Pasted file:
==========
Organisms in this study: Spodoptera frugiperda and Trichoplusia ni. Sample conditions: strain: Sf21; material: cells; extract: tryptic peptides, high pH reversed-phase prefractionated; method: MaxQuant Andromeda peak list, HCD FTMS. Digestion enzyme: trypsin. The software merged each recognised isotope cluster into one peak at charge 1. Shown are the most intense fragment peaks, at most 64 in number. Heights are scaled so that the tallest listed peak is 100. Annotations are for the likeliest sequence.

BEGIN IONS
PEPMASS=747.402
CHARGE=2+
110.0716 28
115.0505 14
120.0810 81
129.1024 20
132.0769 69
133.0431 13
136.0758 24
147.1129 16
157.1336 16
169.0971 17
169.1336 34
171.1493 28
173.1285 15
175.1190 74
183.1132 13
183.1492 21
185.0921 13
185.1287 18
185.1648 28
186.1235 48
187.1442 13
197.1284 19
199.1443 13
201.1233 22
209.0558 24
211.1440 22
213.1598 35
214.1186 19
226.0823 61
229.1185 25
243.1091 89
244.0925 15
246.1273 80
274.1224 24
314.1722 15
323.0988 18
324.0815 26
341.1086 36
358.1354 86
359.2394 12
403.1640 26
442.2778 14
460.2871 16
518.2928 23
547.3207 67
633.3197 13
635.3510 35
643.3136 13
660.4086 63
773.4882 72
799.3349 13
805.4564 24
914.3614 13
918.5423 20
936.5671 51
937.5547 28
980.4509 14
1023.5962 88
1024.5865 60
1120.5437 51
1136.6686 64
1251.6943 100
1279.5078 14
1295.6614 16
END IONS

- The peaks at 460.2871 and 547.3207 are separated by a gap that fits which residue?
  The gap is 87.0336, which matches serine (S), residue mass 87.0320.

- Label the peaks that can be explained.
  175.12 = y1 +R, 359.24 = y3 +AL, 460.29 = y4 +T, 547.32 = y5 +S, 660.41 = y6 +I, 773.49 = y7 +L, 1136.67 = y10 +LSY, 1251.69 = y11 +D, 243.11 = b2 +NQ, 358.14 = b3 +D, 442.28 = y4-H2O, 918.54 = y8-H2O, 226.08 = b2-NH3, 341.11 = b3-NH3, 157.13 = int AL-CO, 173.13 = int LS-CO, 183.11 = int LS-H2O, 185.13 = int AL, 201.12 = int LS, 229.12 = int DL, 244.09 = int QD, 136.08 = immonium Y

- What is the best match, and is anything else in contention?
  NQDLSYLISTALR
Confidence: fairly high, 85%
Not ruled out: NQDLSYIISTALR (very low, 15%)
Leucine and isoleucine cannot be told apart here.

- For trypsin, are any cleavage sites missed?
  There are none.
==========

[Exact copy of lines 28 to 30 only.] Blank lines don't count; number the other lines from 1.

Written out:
201.1233 22
209.0558 24
211.1440 22